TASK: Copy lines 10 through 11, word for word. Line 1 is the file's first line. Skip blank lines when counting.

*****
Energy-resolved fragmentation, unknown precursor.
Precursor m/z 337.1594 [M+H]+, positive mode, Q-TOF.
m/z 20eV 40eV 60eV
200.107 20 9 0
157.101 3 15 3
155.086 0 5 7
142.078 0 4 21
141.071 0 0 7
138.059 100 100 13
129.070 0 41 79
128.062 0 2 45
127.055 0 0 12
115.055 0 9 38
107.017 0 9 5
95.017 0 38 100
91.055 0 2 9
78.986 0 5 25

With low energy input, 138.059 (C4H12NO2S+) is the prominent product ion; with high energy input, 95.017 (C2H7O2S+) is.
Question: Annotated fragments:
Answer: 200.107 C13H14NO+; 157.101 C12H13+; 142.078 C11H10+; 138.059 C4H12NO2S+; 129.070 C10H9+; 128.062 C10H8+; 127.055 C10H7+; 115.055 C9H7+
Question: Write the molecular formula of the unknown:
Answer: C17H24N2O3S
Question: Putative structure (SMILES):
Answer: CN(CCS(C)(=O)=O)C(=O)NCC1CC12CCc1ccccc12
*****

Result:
129.070 0 41 79
128.062 0 2 45